Pleased with the results of their decision to pull a half dozen CH-53Es out of mothball status in the desert and refurbish them for combat, the U.S. Naval Air Systems Command and the U.S. Marine Corps have decided to do the same with several Delta model CH-53s to augment CH-46E Sea Knights in medium-lift missions.
The Bell/Boeing MV-22 Osprey was designed to replace the Sea Knights by now, but that tilt-rotor isn’t slated to join the fleet until later this year.
The program to resurrect the CH-53Es was considered somewhat risky, but two Marine squadrons recently started flying the first two of six being refurbished and are pleased with them, according to NavAir. The aircraft had been in storage at the Aircraft Maintenance and Regeneration Center at Davis-Monthan AFB, Ariz., near Phoenix, for 12 years.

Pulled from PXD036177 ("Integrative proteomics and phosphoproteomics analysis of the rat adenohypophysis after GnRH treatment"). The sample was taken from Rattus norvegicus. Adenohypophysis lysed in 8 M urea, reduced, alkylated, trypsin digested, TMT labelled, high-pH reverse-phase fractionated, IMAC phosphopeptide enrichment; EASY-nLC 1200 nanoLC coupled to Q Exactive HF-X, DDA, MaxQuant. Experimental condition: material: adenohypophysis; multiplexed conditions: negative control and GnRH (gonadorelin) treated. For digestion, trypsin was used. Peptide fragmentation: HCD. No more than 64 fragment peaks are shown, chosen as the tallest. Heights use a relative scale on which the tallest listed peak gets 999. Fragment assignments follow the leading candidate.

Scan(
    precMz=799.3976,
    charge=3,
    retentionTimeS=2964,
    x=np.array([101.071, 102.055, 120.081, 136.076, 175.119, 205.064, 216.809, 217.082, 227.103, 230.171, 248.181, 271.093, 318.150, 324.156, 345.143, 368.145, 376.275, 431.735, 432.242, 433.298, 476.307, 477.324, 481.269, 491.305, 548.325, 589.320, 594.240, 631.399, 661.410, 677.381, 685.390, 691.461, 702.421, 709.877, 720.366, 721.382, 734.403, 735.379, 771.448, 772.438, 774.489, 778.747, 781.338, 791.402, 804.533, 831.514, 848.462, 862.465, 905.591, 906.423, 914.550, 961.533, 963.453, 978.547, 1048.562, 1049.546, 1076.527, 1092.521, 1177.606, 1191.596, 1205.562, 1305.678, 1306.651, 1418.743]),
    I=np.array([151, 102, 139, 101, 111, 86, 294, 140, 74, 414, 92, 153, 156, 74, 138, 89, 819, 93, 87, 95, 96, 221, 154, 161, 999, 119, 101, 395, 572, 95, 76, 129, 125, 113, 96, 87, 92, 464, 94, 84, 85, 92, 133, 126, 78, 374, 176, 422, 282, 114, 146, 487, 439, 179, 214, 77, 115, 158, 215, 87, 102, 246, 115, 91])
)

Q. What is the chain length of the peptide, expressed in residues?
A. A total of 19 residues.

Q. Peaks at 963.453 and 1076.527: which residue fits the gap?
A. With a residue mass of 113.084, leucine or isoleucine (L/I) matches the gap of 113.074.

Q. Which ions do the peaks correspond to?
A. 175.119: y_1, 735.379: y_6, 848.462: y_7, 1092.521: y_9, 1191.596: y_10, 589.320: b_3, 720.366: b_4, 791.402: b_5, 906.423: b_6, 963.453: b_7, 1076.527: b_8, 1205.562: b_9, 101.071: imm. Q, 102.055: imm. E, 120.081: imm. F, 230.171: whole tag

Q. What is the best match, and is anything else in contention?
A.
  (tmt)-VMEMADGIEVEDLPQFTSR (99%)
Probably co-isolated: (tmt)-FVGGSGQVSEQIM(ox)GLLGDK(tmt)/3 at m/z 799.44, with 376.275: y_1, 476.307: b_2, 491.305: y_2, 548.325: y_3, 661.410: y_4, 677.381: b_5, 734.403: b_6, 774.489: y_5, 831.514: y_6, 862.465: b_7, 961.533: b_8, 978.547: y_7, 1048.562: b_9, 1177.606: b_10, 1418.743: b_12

A third refurbished Echo is nearly ready for the fleet and three more are awaiting transportation, but those are the last deemed suitable for refurbishment.
The Corps has less than three dozen CH-53Ds in its active inventory and is short by a dozen or more of the 228 CH-46Es it needs for medium lift, according to a Marine document outlining future plans. The document notes the Marines are to begin replacing CH-46Es this year with the V-22. The Corps originally had hoped to put them in service in 1991.